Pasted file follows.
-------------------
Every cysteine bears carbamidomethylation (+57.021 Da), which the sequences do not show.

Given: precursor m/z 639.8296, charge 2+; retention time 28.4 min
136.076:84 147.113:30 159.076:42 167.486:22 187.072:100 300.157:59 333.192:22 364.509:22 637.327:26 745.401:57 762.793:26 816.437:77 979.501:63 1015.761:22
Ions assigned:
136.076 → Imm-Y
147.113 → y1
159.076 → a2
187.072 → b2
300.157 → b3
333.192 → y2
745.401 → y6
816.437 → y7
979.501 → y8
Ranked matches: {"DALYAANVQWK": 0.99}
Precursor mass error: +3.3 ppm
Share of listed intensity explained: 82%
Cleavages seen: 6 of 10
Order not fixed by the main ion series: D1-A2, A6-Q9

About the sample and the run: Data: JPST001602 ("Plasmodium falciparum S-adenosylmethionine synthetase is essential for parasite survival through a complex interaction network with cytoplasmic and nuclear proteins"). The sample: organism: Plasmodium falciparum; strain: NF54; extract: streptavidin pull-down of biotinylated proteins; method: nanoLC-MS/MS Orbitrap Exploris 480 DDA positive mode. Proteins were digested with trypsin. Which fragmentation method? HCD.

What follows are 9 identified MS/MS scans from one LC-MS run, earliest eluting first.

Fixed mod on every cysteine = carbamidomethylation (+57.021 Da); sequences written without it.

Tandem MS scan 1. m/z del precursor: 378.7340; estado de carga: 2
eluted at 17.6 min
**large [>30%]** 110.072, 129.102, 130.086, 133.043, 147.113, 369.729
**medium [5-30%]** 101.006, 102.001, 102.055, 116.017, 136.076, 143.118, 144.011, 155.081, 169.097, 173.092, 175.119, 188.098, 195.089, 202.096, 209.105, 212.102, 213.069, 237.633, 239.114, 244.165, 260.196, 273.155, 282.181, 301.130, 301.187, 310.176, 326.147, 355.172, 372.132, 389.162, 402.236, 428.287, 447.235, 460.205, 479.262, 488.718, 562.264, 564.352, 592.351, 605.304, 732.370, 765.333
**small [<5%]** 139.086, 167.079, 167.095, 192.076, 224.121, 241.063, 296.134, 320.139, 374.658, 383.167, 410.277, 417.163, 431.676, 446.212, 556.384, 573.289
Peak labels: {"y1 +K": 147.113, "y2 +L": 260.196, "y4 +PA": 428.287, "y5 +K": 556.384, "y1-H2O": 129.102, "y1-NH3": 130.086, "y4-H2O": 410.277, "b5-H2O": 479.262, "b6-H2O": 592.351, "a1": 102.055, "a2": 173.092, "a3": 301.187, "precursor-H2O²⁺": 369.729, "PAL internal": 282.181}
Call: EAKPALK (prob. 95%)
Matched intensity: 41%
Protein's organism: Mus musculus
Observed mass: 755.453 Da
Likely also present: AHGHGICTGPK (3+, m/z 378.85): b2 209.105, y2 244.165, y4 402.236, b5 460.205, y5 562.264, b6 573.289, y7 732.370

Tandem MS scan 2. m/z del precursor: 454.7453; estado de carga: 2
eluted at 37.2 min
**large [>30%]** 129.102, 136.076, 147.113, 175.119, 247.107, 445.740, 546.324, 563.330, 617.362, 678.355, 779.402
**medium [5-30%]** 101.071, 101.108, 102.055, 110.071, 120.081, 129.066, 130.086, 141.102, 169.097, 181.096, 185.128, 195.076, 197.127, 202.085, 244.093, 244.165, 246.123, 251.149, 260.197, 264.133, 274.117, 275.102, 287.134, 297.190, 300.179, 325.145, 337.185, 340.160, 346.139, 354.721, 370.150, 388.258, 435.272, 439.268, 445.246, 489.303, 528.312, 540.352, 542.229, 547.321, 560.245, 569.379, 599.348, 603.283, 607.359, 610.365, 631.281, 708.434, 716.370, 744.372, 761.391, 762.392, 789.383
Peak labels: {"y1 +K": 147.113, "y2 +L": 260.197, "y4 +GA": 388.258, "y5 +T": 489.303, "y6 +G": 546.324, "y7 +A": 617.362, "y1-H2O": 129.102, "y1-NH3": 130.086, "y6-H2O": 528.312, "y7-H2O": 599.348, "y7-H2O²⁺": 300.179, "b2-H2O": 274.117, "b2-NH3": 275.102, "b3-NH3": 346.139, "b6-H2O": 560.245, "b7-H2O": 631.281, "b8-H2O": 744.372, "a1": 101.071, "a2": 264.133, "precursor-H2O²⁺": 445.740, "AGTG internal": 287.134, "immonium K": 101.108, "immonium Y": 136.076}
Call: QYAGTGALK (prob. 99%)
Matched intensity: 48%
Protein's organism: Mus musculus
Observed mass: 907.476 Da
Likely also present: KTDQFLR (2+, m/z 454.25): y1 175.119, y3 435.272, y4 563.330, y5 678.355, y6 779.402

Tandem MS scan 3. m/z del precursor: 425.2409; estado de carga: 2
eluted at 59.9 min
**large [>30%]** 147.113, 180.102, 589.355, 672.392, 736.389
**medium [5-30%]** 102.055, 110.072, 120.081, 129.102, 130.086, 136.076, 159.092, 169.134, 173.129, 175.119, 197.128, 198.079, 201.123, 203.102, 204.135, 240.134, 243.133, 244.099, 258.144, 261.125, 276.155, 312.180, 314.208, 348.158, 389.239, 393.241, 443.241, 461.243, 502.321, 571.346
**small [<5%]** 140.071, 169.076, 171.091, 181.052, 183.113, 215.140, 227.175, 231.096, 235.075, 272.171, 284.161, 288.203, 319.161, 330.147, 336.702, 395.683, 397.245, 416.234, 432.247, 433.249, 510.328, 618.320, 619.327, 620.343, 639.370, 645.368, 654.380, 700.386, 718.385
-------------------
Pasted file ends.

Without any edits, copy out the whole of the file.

Every cysteine bears carbamidomethylation (+57.021 Da), which the sequences do not show.

Given: precursor m/z 639.8296, charge 2+; retention time 28.4 min
136.076:84 147.113:30 159.076:42 167.486:22 187.072:100 300.157:59 333.192:22 364.509:22 637.327:26 745.401:57 762.793:26 816.437:77 979.501:63 1015.761:22
Ions assigned:
136.076 → Imm-Y
147.113 → y1
159.076 → a2
187.072 → b2
300.157 → b3
333.192 → y2
745.401 → y6
816.437 → y7
979.501 → y8
Ranked matches: {"DALYAANVQWK": 0.99}
Precursor mass error: +3.3 ppm
Share of listed intensity explained: 82%
Cleavages seen: 6 of 10
Order not fixed by the main ion series: D1-A2, A6-Q9

About the sample and the run: Data: JPST001602 ("Plasmodium falciparum S-adenosylmethionine synthetase is essential for parasite survival through a complex interaction network with cytoplasmic and nuclear proteins"). The sample: organism: Plasmodium falciparum; strain: NF54; extract: streptavidin pull-down of biotinylated proteins; method: nanoLC-MS/MS Orbitrap Exploris 480 DDA positive mode. Proteins were digested with trypsin. Which fragmentation method? HCD.

What follows are 9 identified MS/MS scans from one LC-MS run, earliest eluting first.

Fixed mod on every cysteine = carbamidomethylation (+57.021 Da); sequences written without it.

Tandem MS scan 1. m/z del precursor: 378.7340; estado de carga: 2
eluted at 17.6 min
**large [>30%]** 110.072, 129.102, 130.086, 133.043, 147.113, 369.729
**medium [5-30%]** 101.006, 102.001, 102.055, 116.017, 136.076, 143.118, 144.011, 155.081, 169.097, 173.092, 175.119, 188.098, 195.089, 202.096, 209.105, 212.102, 213.069, 237.633, 239.114, 244.165, 260.196, 273.155, 282.181, 301.130, 301.187, 310.176, 326.147, 355.172, 372.132, 389.162, 402.236, 428.287, 447.235, 460.205, 479.262, 488.718, 562.264, 564.352, 592.351, 605.304, 732.370, 765.333
**small [<5%]** 139.086, 167.079, 167.095, 192.076, 224.121, 241.063, 296.134, 320.139, 374.658, 383.167, 410.277, 417.163, 431.676, 446.212, 556.384, 573.289
Peak labels: {"y1 +K": 147.113, "y2 +L": 260.196, "y4 +PA": 428.287, "y5 +K": 556.384, "y1-H2O": 129.102, "y1-NH3": 130.086, "y4-H2O": 410.277, "b5-H2O": 479.262, "b6-H2O": 592.351, "a1": 102.055, "a2": 173.092, "a3": 301.187, "precursor-H2O²⁺": 369.729, "PAL internal": 282.181}
Call: EAKPALK (prob. 95%)
Matched intensity: 41%
Protein's organism: Mus musculus
Observed mass: 755.453 Da
Likely also present: AHGHGICTGPK (3+, m/z 378.85): b2 209.105, y2 244.165, y4 402.236, b5 460.205, y5 562.264, b6 573.289, y7 732.370

Tandem MS scan 2. m/z del precursor: 454.7453; estado de carga: 2
eluted at 37.2 min
**large [>30%]** 129.102, 136.076, 147.113, 175.119, 247.107, 445.740, 546.324, 563.330, 617.362, 678.355, 779.402
**medium [5-30%]** 101.071, 101.108, 102.055, 110.071, 120.081, 129.066, 130.086, 141.102, 169.097, 181.096, 185.128, 195.076, 197.127, 202.085, 244.093, 244.165, 246.123, 251.149, 260.197, 264.133, 274.117, 275.102, 287.134, 297.190, 300.179, 325.145, 337.185, 340.160, 346.139, 354.721, 370.150, 388.258, 435.272, 439.268, 445.246, 489.303, 528.312, 540.352, 542.229, 547.321, 560.245, 569.379, 599.348, 603.283, 607.359, 610.365, 631.281, 708.434, 716.370, 744.372, 761.391, 762.392, 789.383
Peak labels: {"y1 +K": 147.113, "y2 +L": 260.197, "y4 +GA": 388.258, "y5 +T": 489.303, "y6 +G": 546.324, "y7 +A": 617.362, "y1-H2O": 129.102, "y1-NH3": 130.086, "y6-H2O": 528.312, "y7-H2O": 599.348, "y7-H2O²⁺": 300.179, "b2-H2O": 274.117, "b2-NH3": 275.102, "b3-NH3": 346.139, "b6-H2O": 560.245, "b7-H2O": 631.281, "b8-H2O": 744.372, "a1": 101.071, "a2": 264.133, "precursor-H2O²⁺": 445.740, "AGTG internal": 287.134, "immonium K": 101.108, "immonium Y": 136.076}
Call: QYAGTGALK (prob. 99%)
Matched intensity: 48%
Protein's organism: Mus musculus
Observed mass: 907.476 Da
Likely also present: KTDQFLR (2+, m/z 454.25): y1 175.119, y3 435.272, y4 563.330, y5 678.355, y6 779.402

Tandem MS scan 3. m/z del precursor: 425.2409; estado de carga: 2
eluted at 59.9 min
**large [>30%]** 147.113, 180.102, 589.355, 672.392, 736.389
**medium [5-30%]** 102.055, 110.072, 120.081, 129.102, 130.086, 136.076, 159.092, 169.134, 173.129, 175.119, 197.128, 198.079, 201.123, 203.102, 204.135, 240.134, 243.133, 244.099, 258.144, 261.125, 276.155, 312.180, 314.208, 348.158, 389.239, 393.241, 443.241, 461.243, 502.321, 571.346
**small [<5%]** 140.071, 169.076, 171.091, 181.052, 183.113, 215.140, 227.175, 231.096, 235.075, 272.171, 284.161, 288.203, 319.161, 330.147, 336.702, 395.683, 397.245, 416.234, 432.247, 433.249, 510.328, 618.320, 619.327, 620.343, 639.370, 645.368, 654.380, 700.386, 718.385